Howard, who signed a two-year, $9.75 million deal with $4.75 million guaranteed in March, has been a free-agent disappointment for Miami. He will go on waivers; Howard, and the rest of his prorated $1.75 million salary, will be up for grabs for anyone to claim.
“A lot of respect for him and respect for the way he worked. No ill will, just thought it was best for both parties,” Flores said.
Howard wanted an opportunity to play. But the Dolphins, after getting a strong performance from rookie Salvon Ahmed and on the verge of getting veterans Matt Breida and Myles Gaskin back from injury, didn’t have much of a role for him the rest of the season.
With no financial obligation tying them together for the 2021 season, both sides decided it was time to move on.
“He’s a good back. He’s definitely been productive. We had some other guys who stepped in and played well. For that reason, his reps were limited. When he did go in there, it felt like we had maybe a little bit better production from some other guys,” Flores said. “I don’t think that speaks to his talent level. I think he’s a talented young man. He’s been productive in this league and I wish him all the best.”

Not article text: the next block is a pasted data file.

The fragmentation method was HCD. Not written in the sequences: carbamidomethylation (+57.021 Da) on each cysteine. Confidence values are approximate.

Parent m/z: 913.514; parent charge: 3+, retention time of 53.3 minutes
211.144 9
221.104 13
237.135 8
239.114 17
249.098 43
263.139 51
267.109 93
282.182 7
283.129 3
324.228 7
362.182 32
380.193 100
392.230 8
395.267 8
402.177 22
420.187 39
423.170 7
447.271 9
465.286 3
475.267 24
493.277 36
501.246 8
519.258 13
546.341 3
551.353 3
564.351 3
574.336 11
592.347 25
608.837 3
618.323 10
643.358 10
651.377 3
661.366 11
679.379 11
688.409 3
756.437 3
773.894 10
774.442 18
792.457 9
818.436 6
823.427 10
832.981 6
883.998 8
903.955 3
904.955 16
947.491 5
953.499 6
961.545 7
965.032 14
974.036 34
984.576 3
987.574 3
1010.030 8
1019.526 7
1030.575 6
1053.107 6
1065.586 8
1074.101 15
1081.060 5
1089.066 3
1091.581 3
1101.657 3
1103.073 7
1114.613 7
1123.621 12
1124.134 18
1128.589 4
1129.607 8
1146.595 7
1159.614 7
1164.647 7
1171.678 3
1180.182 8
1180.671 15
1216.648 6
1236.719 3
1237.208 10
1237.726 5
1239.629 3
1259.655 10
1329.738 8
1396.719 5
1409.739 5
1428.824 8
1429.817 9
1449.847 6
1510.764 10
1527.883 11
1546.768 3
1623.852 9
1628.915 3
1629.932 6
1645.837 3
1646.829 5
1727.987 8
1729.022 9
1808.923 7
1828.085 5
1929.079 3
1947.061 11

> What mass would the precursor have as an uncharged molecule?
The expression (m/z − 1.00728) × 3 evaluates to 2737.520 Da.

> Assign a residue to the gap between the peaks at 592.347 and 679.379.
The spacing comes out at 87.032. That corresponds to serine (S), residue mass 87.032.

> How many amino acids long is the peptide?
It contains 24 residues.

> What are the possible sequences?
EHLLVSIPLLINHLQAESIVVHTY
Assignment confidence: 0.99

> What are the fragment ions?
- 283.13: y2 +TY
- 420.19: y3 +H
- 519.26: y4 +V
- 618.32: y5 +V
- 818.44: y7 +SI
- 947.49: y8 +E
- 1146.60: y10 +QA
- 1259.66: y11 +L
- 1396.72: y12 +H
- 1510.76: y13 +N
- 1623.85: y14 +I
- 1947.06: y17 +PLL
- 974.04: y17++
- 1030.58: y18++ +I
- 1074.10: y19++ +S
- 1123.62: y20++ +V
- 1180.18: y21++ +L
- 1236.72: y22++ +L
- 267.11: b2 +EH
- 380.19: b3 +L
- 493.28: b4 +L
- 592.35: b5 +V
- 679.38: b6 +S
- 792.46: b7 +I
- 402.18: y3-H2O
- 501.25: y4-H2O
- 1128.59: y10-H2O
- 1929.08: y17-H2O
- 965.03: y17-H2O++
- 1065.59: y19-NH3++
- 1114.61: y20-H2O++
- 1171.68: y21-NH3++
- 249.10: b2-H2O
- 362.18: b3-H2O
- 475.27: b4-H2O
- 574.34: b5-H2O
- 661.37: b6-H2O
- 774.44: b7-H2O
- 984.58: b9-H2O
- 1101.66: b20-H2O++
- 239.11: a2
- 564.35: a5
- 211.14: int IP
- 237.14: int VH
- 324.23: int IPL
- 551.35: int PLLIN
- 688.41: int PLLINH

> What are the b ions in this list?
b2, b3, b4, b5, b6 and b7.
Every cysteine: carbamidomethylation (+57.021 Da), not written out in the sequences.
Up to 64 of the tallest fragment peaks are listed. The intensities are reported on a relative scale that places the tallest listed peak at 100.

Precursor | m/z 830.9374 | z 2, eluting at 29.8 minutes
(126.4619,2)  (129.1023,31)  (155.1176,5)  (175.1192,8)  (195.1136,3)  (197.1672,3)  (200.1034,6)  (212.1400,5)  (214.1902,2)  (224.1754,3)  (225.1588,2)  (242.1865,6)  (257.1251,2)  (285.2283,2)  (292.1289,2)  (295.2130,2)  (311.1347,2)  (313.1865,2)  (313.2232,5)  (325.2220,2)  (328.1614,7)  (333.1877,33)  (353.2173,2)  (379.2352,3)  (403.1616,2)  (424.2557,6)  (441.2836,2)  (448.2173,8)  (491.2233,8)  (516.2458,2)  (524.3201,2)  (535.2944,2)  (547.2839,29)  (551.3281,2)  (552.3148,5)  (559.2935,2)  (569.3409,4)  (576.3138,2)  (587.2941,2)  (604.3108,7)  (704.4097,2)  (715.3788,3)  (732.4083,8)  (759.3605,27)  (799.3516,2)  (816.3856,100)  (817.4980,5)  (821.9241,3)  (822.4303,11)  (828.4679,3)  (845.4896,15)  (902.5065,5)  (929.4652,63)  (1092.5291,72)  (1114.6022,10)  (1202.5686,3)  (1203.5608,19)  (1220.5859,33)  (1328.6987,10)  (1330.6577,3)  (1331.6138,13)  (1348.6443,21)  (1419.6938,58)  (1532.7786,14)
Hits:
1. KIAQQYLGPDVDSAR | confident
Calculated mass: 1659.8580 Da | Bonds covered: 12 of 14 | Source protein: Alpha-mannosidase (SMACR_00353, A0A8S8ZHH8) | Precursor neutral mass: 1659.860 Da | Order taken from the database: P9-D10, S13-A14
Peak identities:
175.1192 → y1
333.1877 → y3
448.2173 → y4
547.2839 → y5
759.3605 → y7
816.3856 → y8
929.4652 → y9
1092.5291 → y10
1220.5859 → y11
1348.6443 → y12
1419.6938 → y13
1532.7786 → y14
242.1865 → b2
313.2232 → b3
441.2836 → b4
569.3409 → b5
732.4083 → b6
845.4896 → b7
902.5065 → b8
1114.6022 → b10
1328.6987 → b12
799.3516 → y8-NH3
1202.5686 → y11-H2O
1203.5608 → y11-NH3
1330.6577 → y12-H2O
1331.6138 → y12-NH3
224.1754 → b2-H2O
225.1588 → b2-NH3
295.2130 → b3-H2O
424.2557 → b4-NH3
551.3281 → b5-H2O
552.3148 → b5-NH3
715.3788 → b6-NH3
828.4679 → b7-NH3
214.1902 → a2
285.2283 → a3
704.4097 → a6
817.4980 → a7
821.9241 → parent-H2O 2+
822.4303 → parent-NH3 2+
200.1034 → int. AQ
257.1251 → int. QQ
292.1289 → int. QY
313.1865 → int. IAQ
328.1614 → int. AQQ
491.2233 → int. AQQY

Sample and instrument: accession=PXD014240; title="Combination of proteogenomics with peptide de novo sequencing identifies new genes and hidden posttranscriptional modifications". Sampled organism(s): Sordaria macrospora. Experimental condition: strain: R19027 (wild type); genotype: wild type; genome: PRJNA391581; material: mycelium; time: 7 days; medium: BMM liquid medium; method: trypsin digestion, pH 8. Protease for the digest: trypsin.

The Dolphins expected Howard to play a significant role in their running game this season, but he had 28 carries for 33 yards and four touchdowns while being a healthy scratch in four games this year, including Sunday’s win over the Los Angeles Chargers.
Howard averaged 4.3 yards per carry in his four seasons in Chicago and Philadelphia, including two seasons of more than 1,000 yards rushing, but he did not play well or fit with the Dolphins’ run game, averaging just 1.2 yards per carry.